United Airlines Computer Problems Affect Flights Nationwide - Spokane, North Idaho News & Weather KHQ.com

UPDATE: United Airlines Computer Problems Affect Flights Nationwide

UPDATE FROM MSNBC: A five-hour computer outage that virtually shut down United Airlines Friday night and early Saturday is a stark reminder of how dependent airlines have become on technology.

Passengers saw their flight information vanish from airport screens, and thousands were stranded as United canceled 31 flights and delayed 105 worldwide.

The airline still had no explanation Saturday afternoon for the outage. But things could have been much worse.

A blizzard in the Northeast wiped out more than 10,000 flights over three days in December, a mid-January storm led airlines to cancel nearly 9,000 flights.

Friday's shutdown occurred late enough in the day that many of the canceled flights were the last planes out for the day, said Henry Harteveldt, an airline analyst with Forrester Research. On a Monday morning, the results could have been catastrophic.

"It happened as a lot of the airline was going to sleep for the night," Harteveldt said.

That doesn't mean affected travelers were happy.

Computer screens went blank
"I'm just amazed at how catastrophic the failure was," said Jason Huggins, 35, who was trying to fly home to Chicago after a week working at his software company's San Francisco headquarters. "All the computer screens were blank, just showing the United logo."

Huggins paid $1,200 to book one of the last three seats left on an American Airlines flight home.

Social workers Penny Nordstrom, 57, and Emily Schaefer, 42, who were trying to get home from Cancun, Mexico, to Spirit Lake, Idaho, said their delays started with a computer problem at midday Friday in Mexico.

"We're way past 24 hours now," Nordstrom said about noon Saturday before she boarded a rebooked flight from Chicago O'Hare International Airport to Detroit for a connection to Sioux Falls. She expected to get home about midnight but hoped her travel insurance would offer some compensation.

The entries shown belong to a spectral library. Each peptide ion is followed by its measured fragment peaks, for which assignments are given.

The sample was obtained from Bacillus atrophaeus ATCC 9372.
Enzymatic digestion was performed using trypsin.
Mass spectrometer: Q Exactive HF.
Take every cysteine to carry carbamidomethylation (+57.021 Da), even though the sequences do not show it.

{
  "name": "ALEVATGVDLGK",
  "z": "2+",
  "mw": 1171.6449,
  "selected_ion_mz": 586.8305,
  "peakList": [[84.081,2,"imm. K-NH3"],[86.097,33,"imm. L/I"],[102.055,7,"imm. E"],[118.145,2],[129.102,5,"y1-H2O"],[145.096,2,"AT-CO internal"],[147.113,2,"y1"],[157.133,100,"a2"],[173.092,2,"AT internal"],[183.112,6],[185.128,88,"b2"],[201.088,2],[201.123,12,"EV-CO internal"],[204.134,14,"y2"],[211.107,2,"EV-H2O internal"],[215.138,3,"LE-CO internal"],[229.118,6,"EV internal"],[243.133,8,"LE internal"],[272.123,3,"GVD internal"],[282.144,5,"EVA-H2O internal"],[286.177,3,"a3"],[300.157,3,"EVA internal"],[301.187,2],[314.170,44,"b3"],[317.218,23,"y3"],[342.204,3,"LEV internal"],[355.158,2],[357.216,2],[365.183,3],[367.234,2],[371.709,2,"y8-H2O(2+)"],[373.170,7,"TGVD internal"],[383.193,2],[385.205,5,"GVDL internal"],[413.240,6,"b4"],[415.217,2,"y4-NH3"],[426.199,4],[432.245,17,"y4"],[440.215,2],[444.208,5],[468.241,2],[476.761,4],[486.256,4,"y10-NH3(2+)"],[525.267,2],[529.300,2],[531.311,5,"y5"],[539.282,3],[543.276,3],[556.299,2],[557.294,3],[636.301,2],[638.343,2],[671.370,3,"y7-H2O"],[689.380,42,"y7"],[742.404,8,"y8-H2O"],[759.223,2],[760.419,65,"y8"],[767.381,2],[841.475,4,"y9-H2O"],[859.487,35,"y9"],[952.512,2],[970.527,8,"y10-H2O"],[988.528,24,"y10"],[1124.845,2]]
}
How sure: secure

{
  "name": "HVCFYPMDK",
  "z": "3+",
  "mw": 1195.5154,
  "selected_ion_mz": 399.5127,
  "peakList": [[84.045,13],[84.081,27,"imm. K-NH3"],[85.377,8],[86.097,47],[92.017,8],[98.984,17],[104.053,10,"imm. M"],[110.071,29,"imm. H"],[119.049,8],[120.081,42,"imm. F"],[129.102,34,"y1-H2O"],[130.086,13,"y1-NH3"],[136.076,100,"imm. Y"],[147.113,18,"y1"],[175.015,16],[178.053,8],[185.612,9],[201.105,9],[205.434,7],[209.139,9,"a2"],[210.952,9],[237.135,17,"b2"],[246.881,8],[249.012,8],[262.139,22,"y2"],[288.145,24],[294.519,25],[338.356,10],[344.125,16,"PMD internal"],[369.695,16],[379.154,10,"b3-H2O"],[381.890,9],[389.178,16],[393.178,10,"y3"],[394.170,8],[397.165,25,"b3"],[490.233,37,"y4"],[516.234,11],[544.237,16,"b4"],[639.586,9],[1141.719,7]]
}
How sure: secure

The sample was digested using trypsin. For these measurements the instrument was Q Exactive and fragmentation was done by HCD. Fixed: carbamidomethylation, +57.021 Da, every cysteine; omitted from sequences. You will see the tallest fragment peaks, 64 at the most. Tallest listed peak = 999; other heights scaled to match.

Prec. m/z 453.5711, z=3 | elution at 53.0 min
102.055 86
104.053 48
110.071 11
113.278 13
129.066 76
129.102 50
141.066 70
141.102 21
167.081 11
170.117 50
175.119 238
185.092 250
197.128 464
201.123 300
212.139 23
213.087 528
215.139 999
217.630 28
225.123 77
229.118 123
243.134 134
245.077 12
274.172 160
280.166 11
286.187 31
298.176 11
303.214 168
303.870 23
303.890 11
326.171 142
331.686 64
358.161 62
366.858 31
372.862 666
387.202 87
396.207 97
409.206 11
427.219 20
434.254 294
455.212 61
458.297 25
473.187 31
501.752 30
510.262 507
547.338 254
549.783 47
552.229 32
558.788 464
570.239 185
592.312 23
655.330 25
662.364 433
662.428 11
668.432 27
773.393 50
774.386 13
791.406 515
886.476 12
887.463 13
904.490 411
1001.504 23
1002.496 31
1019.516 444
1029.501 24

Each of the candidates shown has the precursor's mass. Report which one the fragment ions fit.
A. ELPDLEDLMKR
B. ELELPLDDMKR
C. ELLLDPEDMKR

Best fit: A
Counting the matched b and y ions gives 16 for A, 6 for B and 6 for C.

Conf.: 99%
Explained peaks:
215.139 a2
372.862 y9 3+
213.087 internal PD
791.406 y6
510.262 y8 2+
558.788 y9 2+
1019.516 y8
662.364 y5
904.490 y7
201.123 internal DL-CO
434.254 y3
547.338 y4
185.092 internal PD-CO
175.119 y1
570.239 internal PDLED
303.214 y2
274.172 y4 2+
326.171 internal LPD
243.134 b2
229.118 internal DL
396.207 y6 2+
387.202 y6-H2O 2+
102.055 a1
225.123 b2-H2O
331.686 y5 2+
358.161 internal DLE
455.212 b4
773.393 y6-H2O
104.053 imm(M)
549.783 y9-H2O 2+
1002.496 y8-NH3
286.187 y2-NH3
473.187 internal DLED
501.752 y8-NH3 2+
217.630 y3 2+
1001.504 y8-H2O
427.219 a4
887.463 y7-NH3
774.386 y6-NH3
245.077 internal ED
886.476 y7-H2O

Business travelers are usually hurt less by such disruptions than people flying for vacation or personal reasons because airlines first help passengers with elite status in frequent flier programs and those who bought more-expensive, unrestricted tickets.

Jon Ryan, who had planned to fly nonstop from San Francisco to London on business Friday evening, was rebooked on partner airline Air Canada after two hours on the phone. His new itinerary: San Francisco to Toronto to Halifax to London.

"The poor, poor ticket agents were just bewildered and sitting behind the counter. Everybody was just staring and didn't know what to do," Ryan said. "The line grew and grew and then people went from sitting down to lying down."

Glitches infrequent, but puzzling
On a typical day, United, a subsidiary of United Continental Holdings Inc., cancels 15 to 30 flights for reasons ranging from fog to maintenance problems or staffing shortages. Those are understandable. Passengers and others said a computer glitch should not have grounded the airline.

"They're infrequent, but the fact that they happen at all is puzzling. These are mission-critical," said airline analyst Robert Mann. "The idea that they would fail is troubling."

College student Jamela Wilson, on her way from Los Angeles home to Roanoke, Va., was curled inside of her hoodie sweatshirt at a gate in Chicago Saturday after an overnight wait.

"I don't know what happened, but it shouldn't have impacted me to the point I'm not home right now. It's a good 12 hours later," Wilson said.

Mary Clark, a United spokeswoman, said she couldn't say how many passengers were delayed or how many still needed to reach their destination by midday Saturday. About the outage itself, she and other airline personnel said only that it was caused by "a network connectivity issue."

Airlines rely on computers today more than ever. Reservations and customer service are largely automated, even flight paths are increasingly computer-generated. Most passengers are asked to check-in online, at airport kiosks or via mobile phone — not with an agent — and paper tickets are a thing of the past.

Airplanes also are flying fuller this summer than ever before. United's were 86.8 percent booked on average in May, which in reality meant many flew without a single empty seat. So rebooking passengers from canceled flights is much trickier and more time-consuming than in the past.

Merged, but independent
United and Continental merged in May 2010. They are slowly integrating their systems but still operate independently. So Continental was able to dispatch flights normally, though some of its airport kiosks were affected.